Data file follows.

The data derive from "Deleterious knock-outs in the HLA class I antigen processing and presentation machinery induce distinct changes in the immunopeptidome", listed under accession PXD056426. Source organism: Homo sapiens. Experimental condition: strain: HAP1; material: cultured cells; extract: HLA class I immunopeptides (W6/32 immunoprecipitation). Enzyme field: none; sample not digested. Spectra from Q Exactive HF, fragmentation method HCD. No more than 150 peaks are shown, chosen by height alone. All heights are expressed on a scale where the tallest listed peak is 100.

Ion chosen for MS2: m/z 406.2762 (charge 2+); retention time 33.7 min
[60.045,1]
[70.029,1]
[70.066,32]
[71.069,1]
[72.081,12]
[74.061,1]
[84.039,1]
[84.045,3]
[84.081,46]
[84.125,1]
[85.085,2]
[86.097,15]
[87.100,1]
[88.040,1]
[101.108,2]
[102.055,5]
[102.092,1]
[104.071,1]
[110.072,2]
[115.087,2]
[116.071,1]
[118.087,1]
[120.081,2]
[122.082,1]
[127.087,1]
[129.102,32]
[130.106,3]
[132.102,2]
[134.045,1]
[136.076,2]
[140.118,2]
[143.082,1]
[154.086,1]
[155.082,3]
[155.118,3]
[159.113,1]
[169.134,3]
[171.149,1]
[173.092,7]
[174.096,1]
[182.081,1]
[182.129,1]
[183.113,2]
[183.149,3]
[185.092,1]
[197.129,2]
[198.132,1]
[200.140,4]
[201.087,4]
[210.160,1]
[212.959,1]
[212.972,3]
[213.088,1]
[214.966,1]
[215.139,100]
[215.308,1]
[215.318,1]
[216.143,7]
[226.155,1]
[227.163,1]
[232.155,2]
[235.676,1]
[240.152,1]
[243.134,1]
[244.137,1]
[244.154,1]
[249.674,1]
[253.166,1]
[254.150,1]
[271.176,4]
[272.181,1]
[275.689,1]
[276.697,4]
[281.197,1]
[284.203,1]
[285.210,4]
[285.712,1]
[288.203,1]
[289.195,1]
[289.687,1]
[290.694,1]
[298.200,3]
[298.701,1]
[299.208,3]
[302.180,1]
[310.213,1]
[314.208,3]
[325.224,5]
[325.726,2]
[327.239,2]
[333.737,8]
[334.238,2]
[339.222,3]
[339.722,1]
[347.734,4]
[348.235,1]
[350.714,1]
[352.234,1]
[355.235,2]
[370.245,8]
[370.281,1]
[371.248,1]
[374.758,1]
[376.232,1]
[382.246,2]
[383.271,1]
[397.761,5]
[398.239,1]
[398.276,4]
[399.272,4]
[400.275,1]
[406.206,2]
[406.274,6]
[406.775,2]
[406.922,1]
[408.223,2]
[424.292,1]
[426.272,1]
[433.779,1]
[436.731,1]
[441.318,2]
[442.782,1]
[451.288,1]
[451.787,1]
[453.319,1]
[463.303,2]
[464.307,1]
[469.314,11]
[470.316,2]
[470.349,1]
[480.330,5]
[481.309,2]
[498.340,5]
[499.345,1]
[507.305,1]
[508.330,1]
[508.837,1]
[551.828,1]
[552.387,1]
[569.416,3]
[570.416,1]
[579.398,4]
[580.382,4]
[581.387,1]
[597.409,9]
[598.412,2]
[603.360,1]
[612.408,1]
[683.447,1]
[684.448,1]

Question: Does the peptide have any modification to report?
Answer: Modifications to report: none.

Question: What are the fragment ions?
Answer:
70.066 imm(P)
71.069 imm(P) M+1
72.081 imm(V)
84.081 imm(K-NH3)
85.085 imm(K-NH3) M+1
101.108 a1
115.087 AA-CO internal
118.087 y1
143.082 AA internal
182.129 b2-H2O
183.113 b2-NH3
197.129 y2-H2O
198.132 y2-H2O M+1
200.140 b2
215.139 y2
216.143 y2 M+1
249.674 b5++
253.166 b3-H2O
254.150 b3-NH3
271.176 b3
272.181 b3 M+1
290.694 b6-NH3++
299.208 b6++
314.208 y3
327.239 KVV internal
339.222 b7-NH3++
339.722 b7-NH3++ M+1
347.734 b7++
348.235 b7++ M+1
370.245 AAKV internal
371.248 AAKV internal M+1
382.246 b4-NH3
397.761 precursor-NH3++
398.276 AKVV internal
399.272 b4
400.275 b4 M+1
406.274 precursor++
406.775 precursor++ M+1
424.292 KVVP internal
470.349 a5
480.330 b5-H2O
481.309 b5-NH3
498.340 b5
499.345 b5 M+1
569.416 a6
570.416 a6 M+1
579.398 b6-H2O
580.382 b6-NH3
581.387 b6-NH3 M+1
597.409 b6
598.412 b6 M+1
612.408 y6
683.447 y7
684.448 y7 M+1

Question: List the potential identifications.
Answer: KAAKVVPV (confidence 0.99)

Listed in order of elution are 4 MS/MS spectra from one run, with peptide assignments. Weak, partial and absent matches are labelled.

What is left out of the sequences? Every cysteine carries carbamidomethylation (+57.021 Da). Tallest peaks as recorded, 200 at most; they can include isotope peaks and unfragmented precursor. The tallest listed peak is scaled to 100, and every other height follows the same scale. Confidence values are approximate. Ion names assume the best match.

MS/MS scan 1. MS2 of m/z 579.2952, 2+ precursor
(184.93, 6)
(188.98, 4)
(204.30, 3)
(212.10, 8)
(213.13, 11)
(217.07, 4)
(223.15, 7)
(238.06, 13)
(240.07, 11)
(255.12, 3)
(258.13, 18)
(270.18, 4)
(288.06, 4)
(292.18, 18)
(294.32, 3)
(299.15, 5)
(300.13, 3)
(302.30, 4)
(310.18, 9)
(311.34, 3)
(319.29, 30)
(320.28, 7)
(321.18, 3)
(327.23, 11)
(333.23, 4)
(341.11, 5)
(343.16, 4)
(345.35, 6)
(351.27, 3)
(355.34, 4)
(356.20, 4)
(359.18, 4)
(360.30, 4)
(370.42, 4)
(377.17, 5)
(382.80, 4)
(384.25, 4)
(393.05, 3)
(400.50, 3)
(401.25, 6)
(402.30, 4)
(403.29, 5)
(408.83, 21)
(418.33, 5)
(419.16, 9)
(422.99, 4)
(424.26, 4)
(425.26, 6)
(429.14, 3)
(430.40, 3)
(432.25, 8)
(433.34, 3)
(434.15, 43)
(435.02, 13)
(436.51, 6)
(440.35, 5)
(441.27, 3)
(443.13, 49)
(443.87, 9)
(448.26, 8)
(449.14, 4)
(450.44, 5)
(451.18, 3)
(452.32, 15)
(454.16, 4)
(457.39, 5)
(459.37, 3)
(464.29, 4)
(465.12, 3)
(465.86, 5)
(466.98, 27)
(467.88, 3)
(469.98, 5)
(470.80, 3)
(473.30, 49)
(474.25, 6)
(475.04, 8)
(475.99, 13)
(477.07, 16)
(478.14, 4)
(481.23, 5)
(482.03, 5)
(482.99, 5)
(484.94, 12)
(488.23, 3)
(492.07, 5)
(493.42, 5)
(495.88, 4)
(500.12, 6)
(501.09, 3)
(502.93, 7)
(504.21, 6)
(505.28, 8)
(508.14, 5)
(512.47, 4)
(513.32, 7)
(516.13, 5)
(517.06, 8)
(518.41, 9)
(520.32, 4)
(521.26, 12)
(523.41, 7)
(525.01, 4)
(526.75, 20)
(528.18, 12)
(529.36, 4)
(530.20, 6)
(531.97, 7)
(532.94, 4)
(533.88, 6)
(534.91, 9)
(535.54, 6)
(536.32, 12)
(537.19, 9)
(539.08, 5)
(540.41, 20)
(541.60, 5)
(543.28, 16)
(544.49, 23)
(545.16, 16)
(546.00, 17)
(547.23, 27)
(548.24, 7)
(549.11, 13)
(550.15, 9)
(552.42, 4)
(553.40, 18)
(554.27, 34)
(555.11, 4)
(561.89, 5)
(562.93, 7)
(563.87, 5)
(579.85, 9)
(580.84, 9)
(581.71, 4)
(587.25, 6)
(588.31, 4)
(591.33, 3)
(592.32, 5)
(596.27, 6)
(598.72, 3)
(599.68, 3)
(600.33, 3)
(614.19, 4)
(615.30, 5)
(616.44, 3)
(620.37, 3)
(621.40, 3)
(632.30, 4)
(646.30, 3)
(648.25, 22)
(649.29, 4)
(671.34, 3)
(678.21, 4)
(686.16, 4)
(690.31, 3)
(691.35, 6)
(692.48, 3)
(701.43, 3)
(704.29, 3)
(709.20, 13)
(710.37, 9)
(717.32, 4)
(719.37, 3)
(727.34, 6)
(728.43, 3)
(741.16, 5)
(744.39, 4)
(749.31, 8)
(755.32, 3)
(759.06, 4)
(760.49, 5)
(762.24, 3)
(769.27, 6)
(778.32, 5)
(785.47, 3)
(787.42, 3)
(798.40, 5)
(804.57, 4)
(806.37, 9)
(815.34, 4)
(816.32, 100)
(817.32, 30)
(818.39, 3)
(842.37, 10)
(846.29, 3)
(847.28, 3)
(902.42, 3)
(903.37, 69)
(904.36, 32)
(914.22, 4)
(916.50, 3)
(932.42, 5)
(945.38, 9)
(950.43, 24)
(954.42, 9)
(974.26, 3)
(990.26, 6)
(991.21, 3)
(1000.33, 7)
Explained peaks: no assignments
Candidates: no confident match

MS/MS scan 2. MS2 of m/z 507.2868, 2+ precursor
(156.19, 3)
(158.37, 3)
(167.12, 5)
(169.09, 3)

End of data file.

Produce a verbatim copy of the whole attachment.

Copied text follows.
The data derive from "Deleterious knock-outs in the HLA class I antigen processing and presentation machinery induce distinct changes in the immunopeptidome", listed under accession PXD056426. Source organism: Homo sapiens. Experimental condition: strain: HAP1; material: cultured cells; extract: HLA class I immunopeptides (W6/32 immunoprecipitation). Enzyme field: none; sample not digested. Spectra from Q Exactive HF, fragmentation method HCD. No more than 150 peaks are shown, chosen by height alone. All heights are expressed on a scale where the tallest listed peak is 100.

Ion chosen for MS2: m/z 406.2762 (charge 2+); retention time 33.7 min
[60.045,1]
[70.029,1]
[70.066,32]
[71.069,1]
[72.081,12]
[74.061,1]
[84.039,1]
[84.045,3]
[84.081,46]
[84.125,1]
[85.085,2]
[86.097,15]
[87.100,1]
[88.040,1]
[101.108,2]
[102.055,5]
[102.092,1]
[104.071,1]
[110.072,2]
[115.087,2]
[116.071,1]
[118.087,1]
[120.081,2]
[122.082,1]
[127.087,1]
[129.102,32]
[130.106,3]
[132.102,2]
[134.045,1]
[136.076,2]
[140.118,2]
[143.082,1]
[154.086,1]
[155.082,3]
[155.118,3]
[159.113,1]
[169.134,3]
[171.149,1]
[173.092,7]
[174.096,1]
[182.081,1]
[182.129,1]
[183.113,2]
[183.149,3]
[185.092,1]
[197.129,2]
[198.132,1]
[200.140,4]
[201.087,4]
[210.160,1]
[212.959,1]
[212.972,3]
[213.088,1]
[214.966,1]
[215.139,100]
[215.308,1]
[215.318,1]
[216.143,7]
[226.155,1]
[227.163,1]
[232.155,2]
[235.676,1]
[240.152,1]
[243.134,1]
[244.137,1]
[244.154,1]
[249.674,1]
[253.166,1]
[254.150,1]
[271.176,4]
[272.181,1]
[275.689,1]
[276.697,4]
[281.197,1]
[284.203,1]
[285.210,4]
[285.712,1]
[288.203,1]
[289.195,1]
[289.687,1]
[290.694,1]
[298.200,3]
[298.701,1]
[299.208,3]
[302.180,1]
[310.213,1]
[314.208,3]
[325.224,5]
[325.726,2]
[327.239,2]
[333.737,8]
[334.238,2]
[339.222,3]
[339.722,1]
[347.734,4]
[348.235,1]
[350.714,1]
[352.234,1]
[355.235,2]
[370.245,8]
[370.281,1]
[371.248,1]
[374.758,1]
[376.232,1]
[382.246,2]
[383.271,1]
[397.761,5]
[398.239,1]
[398.276,4]
[399.272,4]
[400.275,1]
[406.206,2]
[406.274,6]
[406.775,2]
[406.922,1]
[408.223,2]
[424.292,1]
[426.272,1]
[433.779,1]
[436.731,1]
[441.318,2]
[442.782,1]
[451.288,1]
[451.787,1]
[453.319,1]
[463.303,2]
[464.307,1]
[469.314,11]
[470.316,2]
[470.349,1]
[480.330,5]
[481.309,2]
[498.340,5]
[499.345,1]
[507.305,1]
[508.330,1]
[508.837,1]
[551.828,1]
[552.387,1]
[569.416,3]
[570.416,1]
[579.398,4]
[580.382,4]
[581.387,1]
[597.409,9]
[598.412,2]
[603.360,1]
[612.408,1]
[683.447,1]
[684.448,1]

Question: Does the peptide have any modification to report?
Answer: Modifications to report: none.

Question: What are the fragment ions?
Answer:
70.066 imm(P)
71.069 imm(P) M+1
72.081 imm(V)
84.081 imm(K-NH3)
85.085 imm(K-NH3) M+1
101.108 a1
115.087 AA-CO internal
118.087 y1
143.082 AA internal
182.129 b2-H2O
183.113 b2-NH3
197.129 y2-H2O
198.132 y2-H2O M+1
200.140 b2
215.139 y2
216.143 y2 M+1
249.674 b5++
253.166 b3-H2O
254.150 b3-NH3
271.176 b3
272.181 b3 M+1
290.694 b6-NH3++
299.208 b6++
314.208 y3
327.239 KVV internal
339.222 b7-NH3++
339.722 b7-NH3++ M+1
347.734 b7++
348.235 b7++ M+1
370.245 AAKV internal
371.248 AAKV internal M+1
382.246 b4-NH3
397.761 precursor-NH3++
398.276 AKVV internal
399.272 b4
400.275 b4 M+1
406.274 precursor++
406.775 precursor++ M+1
424.292 KVVP internal
470.349 a5
480.330 b5-H2O
481.309 b5-NH3
498.340 b5
499.345 b5 M+1
569.416 a6
570.416 a6 M+1
579.398 b6-H2O
580.382 b6-NH3
581.387 b6-NH3 M+1
597.409 b6
598.412 b6 M+1
612.408 y6
683.447 y7
684.448 y7 M+1

Question: List the potential identifications.
Answer: KAAKVVPV (confidence 0.99)

Listed in order of elution are 4 MS/MS spectra from one run, with peptide assignments. Weak, partial and absent matches are labelled.

What is left out of the sequences? Every cysteine carries carbamidomethylation (+57.021 Da). Tallest peaks as recorded, 200 at most; they can include isotope peaks and unfragmented precursor. The tallest listed peak is scaled to 100, and every other height follows the same scale. Confidence values are approximate. Ion names assume the best match.

MS/MS scan 1. MS2 of m/z 579.2952, 2+ precursor
(184.93, 6)
(188.98, 4)
(204.30, 3)
(212.10, 8)
(213.13, 11)
(217.07, 4)
(223.15, 7)
(238.06, 13)
(240.07, 11)
(255.12, 3)
(258.13, 18)
(270.18, 4)
(288.06, 4)
(292.18, 18)
(294.32, 3)
(299.15, 5)
(300.13, 3)
(302.30, 4)
(310.18, 9)
(311.34, 3)
(319.29, 30)
(320.28, 7)
(321.18, 3)
(327.23, 11)
(333.23, 4)
(341.11, 5)
(343.16, 4)
(345.35, 6)
(351.27, 3)
(355.34, 4)
(356.20, 4)
(359.18, 4)
(360.30, 4)
(370.42, 4)
(377.17, 5)
(382.80, 4)
(384.25, 4)
(393.05, 3)
(400.50, 3)
(401.25, 6)
(402.30, 4)
(403.29, 5)
(408.83, 21)
(418.33, 5)
(419.16, 9)
(422.99, 4)
(424.26, 4)
(425.26, 6)
(429.14, 3)
(430.40, 3)
(432.25, 8)
(433.34, 3)
(434.15, 43)
(435.02, 13)
(436.51, 6)
(440.35, 5)
(441.27, 3)
(443.13, 49)
(443.87, 9)
(448.26, 8)
(449.14, 4)
(450.44, 5)
(451.18, 3)
(452.32, 15)
(454.16, 4)
(457.39, 5)
(459.37, 3)
(464.29, 4)
(465.12, 3)
(465.86, 5)
(466.98, 27)
(467.88, 3)
(469.98, 5)
(470.80, 3)
(473.30, 49)
(474.25, 6)
(475.04, 8)
(475.99, 13)
(477.07, 16)
(478.14, 4)
(481.23, 5)
(482.03, 5)
(482.99, 5)
(484.94, 12)
(488.23, 3)
(492.07, 5)
(493.42, 5)
(495.88, 4)
(500.12, 6)
(501.09, 3)
(502.93, 7)
(504.21, 6)
(505.28, 8)
(508.14, 5)
(512.47, 4)
(513.32, 7)
(516.13, 5)
(517.06, 8)
(518.41, 9)
(520.32, 4)
(521.26, 12)
(523.41, 7)
(525.01, 4)
(526.75, 20)
(528.18, 12)
(529.36, 4)
(530.20, 6)
(531.97, 7)
(532.94, 4)
(533.88, 6)
(534.91, 9)
(535.54, 6)
(536.32, 12)
(537.19, 9)
(539.08, 5)
(540.41, 20)
(541.60, 5)
(543.28, 16)
(544.49, 23)
(545.16, 16)
(546.00, 17)
(547.23, 27)
(548.24, 7)
(549.11, 13)
(550.15, 9)
(552.42, 4)
(553.40, 18)
(554.27, 34)
(555.11, 4)
(561.89, 5)
(562.93, 7)
(563.87, 5)
(579.85, 9)
(580.84, 9)
(581.71, 4)
(587.25, 6)
(588.31, 4)
(591.33, 3)
(592.32, 5)
(596.27, 6)
(598.72, 3)
(599.68, 3)
(600.33, 3)
(614.19, 4)
(615.30, 5)
(616.44, 3)
(620.37, 3)
(621.40, 3)
(632.30, 4)
(646.30, 3)
(648.25, 22)
(649.29, 4)
(671.34, 3)
(678.21, 4)
(686.16, 4)
(690.31, 3)
(691.35, 6)
(692.48, 3)
(701.43, 3)
(704.29, 3)
(709.20, 13)
(710.37, 9)
(717.32, 4)
(719.37, 3)
(727.34, 6)
(728.43, 3)
(741.16, 5)
(744.39, 4)
(749.31, 8)
(755.32, 3)
(759.06, 4)
(760.49, 5)
(762.24, 3)
(769.27, 6)
(778.32, 5)
(785.47, 3)
(787.42, 3)
(798.40, 5)
(804.57, 4)
(806.37, 9)
(815.34, 4)
(816.32, 100)
(817.32, 30)
(818.39, 3)
(842.37, 10)
(846.29, 3)
(847.28, 3)
(902.42, 3)
(903.37, 69)
(904.36, 32)
(914.22, 4)
(916.50, 3)
(932.42, 5)
(945.38, 9)
(950.43, 24)
(954.42, 9)
(974.26, 3)
(990.26, 6)
(991.21, 3)
(1000.33, 7)
Explained peaks: no assignments
Candidates: no confident match

MS/MS scan 2. MS2 of m/z 507.2868, 2+ precursor
(156.19, 3)
(158.37, 3)
(167.12, 5)
(169.09, 3)